As reported from your meeting with the prime minister, you pledged to boost yearly trade volumes between Sri Lanka and Thailand to $1 billion. Which sectors do you expect to drive this growth?

Thailand and Sri Lanka enjoy healthy trade relations, particularly in the field of gems and jewelry. Thailand is also the third largest export destination for Sri Lanka in the ASEAN region. However, the large trade gap between the two countries in favor of Thailand has to be addressed. Representatives of the two governments have engaged in discussions on areas for further cooperation such as agriculture, pharmaceuticals, and automobile spare parts, as well as our resolve to work together to lower trade barriers. Sri Lanka and Thailand will also work together on value addition in the supply chain. Both governments are also to work in tandem to facilitate the establishment of joint ventures between the related industries in the two countries. The emphasis on developing the rural economy is shared by both governments, as is the recognition of fisheries as a priority sector. Special focus was also placed on the development of cultural and religious tourism between the two countries. There are many areas in the Sri Lankan export services sector that could be harnessed in this regard such as ICT, banking, and financial services as well as the strong education sector that has developed one of the highest literate populations in the Asian region. Furthermore, there are opportunities for Thai investors in the booming economy of Sri Lanka in both the traditional sectors, which is recording a growth rate of 7% in such traditional areas such as apparel, tea, spices, and rubber, as well as in such non-traditional sectors as minerals, food processing, post-harvest packaging, and renewable energy. With the establishment of the 45 economic zones and 11 industrial and technological zones throughout the country, the investor environment in Sri Lanka has been given a significant boost.

Which economic opportunities has Sri Lanka identified in Southeast Asia following the recent integration of the ASEAN Economic Community (AEC)?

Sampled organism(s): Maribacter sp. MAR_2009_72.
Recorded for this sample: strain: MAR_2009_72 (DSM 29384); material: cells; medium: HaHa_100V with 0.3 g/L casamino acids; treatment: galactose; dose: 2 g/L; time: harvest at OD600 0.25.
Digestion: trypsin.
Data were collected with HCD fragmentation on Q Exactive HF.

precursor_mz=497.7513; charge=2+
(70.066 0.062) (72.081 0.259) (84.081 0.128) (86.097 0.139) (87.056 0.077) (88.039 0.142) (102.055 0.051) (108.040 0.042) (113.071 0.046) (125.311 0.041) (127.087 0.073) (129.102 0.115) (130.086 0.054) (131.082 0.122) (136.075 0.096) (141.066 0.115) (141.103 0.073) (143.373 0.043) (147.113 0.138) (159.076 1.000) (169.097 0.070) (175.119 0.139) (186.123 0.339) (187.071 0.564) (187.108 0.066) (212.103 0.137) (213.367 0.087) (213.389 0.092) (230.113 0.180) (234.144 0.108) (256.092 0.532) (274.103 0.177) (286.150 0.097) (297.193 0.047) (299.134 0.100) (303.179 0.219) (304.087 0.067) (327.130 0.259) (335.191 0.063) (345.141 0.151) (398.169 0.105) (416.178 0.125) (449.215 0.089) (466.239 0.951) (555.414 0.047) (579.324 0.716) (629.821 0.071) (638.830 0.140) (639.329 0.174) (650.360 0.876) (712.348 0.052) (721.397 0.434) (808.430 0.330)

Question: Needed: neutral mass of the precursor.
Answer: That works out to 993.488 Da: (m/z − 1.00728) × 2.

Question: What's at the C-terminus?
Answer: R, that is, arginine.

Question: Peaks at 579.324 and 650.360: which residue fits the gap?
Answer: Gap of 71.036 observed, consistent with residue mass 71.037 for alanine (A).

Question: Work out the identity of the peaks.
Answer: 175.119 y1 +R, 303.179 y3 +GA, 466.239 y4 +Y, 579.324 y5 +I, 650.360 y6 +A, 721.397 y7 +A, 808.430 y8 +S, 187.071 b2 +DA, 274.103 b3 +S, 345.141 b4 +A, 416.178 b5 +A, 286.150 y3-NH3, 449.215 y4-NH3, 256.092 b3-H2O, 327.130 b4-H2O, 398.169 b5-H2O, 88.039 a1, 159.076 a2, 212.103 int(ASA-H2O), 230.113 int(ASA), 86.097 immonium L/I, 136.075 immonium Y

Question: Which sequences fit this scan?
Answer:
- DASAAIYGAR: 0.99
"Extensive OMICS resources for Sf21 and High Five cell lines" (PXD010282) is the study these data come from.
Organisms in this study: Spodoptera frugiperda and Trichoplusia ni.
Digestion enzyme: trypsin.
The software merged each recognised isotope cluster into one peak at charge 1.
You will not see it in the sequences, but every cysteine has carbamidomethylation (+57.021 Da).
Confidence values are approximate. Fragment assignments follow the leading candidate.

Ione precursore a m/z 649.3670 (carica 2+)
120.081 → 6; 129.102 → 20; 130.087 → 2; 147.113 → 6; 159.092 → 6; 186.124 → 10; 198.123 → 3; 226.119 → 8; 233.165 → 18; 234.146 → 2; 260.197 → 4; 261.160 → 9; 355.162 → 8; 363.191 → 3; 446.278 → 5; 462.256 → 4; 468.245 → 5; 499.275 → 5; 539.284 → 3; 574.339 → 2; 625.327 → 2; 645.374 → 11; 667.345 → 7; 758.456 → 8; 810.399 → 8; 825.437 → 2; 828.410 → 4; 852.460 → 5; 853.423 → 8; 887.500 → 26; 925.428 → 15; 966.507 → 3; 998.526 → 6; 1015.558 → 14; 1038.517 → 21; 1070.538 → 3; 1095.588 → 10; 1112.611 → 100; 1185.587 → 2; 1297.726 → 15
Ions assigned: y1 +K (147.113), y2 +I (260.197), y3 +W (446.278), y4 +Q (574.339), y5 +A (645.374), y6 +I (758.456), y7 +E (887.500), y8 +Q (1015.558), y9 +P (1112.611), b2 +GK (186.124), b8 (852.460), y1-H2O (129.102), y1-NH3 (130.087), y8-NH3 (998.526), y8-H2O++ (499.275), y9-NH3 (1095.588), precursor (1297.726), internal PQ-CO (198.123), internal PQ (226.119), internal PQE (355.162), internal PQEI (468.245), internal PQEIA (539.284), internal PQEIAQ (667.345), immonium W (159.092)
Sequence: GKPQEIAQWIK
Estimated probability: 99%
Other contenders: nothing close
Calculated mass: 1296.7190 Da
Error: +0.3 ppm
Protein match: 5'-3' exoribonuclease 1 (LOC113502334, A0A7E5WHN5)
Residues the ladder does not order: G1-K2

As the ASEAN region emerges as a unified economic community, Sri Lanka aims to be a constructive partner of it. In bringing about the changes to fulfill the wishes of the citizens of Sri Lanka, my government works closely with many international partners such as regional bodies, governments, and other international organizations. The changes brought about since January have of course raised the profile of Sri Lanka and propelled the country toward a more harmonious and cooperative relationship with the international community. This has been reflected in the collaborative engagements in international fora. The re-establishment of rule of law and good governance to accompany the peace and security that had been won has resulted in an investment friendly environment of more trade in Sri Lanka. The increased FDI and presence of global companies in Sri Lanka have illustrated the recognition of the international private sector of these positive changes. Sri Lanka welcomes collaboration and looks forward to playing to the strengths of our economy. While ASEAN integration will provide a good platform for the member states to improve corporation among them, Sri Lanka sees a unique opportunity in it to develop trade relations with a group of countries that are culturally close to us. While we look forward to a booming renewables sector is Sri Lanka, we will continue to play an increased role as a partner facilitating naval transport between AEC and the rest of the world. AEC will certainly be an important trade partner for Sri Lanka. With the exchange of technical know-how and specialized knowledge from the top industries of ASEAN member countries and envisaged joint ventures in the private sectors, I look forward to a productive and collaborative partnership with the ASEAN Economic Community.